Make changes to stay strong

Age-related muscle loss can be prevented with the right intervention through what we eat and how we use our muscles.

Eating a balanced diet with protein-rich foods helps build muscle health. As we age, more dietary protein is necessary to help maintain muscle mass. About 25-30 grams of protein per serving is recommended, including foods rich in protein such as chicken, seafood, eggs, nuts, beans, tofu or dairy products.

Adequate vitamin D intake can also help maintain and improve muscle function and strength. To increase your vitamin D intake, spend time outdoors in the sun and add foods such as fatty fish, mushrooms, eggs, or foods fortified with vitamin D such as orange juice and soy milk.

Meeting daily requirements with an adequate amount of nutrients can help you stay strong for longer and maintain your strength when caring for your loved ones throughout the day. For older caregivers who are not eating well, taking specialized supplements can help promote the health of their muscles.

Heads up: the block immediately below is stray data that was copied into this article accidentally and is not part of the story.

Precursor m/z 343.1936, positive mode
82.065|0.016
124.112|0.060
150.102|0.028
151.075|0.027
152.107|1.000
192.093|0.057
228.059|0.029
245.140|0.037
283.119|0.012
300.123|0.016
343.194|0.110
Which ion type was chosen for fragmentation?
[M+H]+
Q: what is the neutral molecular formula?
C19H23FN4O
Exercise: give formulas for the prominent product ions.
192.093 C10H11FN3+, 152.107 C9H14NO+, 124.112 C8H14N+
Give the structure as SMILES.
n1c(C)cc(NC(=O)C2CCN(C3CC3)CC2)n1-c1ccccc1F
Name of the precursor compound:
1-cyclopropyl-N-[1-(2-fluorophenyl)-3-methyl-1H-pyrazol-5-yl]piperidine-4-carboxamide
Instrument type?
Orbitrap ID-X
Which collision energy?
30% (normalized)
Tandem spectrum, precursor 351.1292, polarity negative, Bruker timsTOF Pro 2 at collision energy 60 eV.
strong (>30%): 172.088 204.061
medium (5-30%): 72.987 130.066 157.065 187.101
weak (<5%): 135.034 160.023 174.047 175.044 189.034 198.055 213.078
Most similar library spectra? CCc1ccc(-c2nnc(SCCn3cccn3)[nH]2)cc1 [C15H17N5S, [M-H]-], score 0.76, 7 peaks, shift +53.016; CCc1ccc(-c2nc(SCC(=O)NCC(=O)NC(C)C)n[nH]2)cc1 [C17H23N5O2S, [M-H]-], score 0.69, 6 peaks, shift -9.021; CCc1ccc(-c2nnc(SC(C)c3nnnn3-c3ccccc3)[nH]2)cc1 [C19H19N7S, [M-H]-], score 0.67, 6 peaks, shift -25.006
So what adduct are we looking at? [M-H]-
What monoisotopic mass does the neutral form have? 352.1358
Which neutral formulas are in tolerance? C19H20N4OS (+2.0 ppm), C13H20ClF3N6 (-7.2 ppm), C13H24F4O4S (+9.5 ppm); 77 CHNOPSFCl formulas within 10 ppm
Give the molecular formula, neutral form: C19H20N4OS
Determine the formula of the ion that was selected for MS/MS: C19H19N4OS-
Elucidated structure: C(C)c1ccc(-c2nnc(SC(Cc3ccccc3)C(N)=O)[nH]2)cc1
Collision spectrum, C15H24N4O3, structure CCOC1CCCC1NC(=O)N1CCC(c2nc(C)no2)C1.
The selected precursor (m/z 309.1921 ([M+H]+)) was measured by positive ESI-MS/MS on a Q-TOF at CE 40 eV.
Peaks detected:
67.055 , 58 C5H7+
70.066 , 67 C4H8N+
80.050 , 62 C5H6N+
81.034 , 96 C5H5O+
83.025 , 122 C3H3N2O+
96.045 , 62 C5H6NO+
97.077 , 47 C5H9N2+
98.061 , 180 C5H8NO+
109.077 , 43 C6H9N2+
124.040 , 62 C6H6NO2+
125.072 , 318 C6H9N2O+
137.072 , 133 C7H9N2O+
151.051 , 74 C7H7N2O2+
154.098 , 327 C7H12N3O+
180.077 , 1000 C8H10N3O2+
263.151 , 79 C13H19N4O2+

Oral dietary supplement with HMB (beta-hydroxy-beta-methylbutyrate), a natural compound that has been shown to be effective in maintaining muscle mass in the elderly. HMB is found naturally in small amounts in some foods, but it is difficult to obtain amounts that support muscle health solely through diet alone.

In the SHIELD study, older adults who took an oral supplement containing HMB clinically demonstrated an improvement in their strength. They experienced significant improvement in their nutritional status, physical function, and health outcomes.

To avoid poor muscle strength, caregivers should also get regular exercise. An ideal exercise plan includes both aerobic exercises, such as walking, cycling or swimming, and resistance or strength exercises such as lunges, squats, push-ups, and standing on one leg.

Simple daily activities such as walking, climbing stairs, and lifting objects can help keep muscles active. Next time you shop at the supermarket, consider carrying a bag or grocery basket instead of using a cart.